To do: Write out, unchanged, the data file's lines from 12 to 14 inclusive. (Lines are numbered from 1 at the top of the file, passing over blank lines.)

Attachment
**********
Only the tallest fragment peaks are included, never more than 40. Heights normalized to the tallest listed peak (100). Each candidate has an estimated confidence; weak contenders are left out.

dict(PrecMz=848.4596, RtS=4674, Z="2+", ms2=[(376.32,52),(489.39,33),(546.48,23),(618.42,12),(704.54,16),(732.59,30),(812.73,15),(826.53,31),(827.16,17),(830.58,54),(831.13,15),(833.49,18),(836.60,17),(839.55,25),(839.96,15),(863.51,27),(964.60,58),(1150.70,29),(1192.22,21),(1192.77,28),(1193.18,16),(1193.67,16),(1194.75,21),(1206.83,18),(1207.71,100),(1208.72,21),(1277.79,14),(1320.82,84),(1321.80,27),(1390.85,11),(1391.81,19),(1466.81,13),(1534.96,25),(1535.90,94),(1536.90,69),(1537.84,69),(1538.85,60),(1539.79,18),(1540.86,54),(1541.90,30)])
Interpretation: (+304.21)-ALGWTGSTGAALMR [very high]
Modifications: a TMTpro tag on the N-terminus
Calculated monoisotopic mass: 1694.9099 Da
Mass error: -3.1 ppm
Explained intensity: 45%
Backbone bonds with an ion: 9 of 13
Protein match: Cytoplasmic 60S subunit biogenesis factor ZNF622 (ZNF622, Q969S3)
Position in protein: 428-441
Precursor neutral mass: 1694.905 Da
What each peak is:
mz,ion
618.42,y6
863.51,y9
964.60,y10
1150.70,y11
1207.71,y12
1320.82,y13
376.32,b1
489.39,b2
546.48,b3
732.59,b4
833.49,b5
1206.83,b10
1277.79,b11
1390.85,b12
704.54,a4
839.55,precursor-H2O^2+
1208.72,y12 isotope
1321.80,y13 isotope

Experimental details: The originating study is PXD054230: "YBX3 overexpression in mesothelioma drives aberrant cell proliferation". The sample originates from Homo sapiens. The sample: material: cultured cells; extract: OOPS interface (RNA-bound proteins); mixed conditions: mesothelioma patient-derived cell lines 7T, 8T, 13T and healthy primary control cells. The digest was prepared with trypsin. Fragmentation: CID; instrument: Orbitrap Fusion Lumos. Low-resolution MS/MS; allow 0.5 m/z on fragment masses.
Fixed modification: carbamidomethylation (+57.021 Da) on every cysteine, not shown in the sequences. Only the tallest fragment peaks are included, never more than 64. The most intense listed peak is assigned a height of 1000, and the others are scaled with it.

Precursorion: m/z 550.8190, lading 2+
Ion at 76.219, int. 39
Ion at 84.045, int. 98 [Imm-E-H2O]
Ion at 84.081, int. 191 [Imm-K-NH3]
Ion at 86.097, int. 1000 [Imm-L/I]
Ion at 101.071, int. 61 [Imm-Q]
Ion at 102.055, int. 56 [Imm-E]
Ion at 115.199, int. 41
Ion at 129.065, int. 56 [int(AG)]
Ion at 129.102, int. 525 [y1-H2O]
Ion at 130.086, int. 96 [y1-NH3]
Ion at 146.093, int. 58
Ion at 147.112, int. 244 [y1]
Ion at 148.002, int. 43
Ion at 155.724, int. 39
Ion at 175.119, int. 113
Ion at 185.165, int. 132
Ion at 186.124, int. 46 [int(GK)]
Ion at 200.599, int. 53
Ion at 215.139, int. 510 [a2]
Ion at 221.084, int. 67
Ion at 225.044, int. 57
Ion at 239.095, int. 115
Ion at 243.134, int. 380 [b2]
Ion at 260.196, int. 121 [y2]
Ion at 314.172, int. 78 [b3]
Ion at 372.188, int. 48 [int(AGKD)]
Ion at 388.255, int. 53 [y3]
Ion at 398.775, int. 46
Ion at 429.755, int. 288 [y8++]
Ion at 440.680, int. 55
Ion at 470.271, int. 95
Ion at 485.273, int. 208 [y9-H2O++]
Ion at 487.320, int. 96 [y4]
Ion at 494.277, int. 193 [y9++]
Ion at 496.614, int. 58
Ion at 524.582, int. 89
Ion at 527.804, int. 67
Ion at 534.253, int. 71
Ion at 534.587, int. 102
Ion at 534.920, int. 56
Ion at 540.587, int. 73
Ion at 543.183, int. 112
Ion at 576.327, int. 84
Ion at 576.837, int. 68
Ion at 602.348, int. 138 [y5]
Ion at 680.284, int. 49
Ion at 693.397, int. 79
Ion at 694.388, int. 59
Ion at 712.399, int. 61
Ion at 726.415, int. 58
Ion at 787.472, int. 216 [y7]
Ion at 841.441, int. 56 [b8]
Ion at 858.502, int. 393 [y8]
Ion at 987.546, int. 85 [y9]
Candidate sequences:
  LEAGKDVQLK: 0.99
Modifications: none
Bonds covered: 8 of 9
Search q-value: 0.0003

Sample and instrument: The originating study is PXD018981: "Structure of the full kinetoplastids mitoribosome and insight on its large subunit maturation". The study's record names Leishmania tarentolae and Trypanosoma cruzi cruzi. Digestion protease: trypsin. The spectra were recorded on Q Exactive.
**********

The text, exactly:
What each peak is:
mz,ion
618.42,y6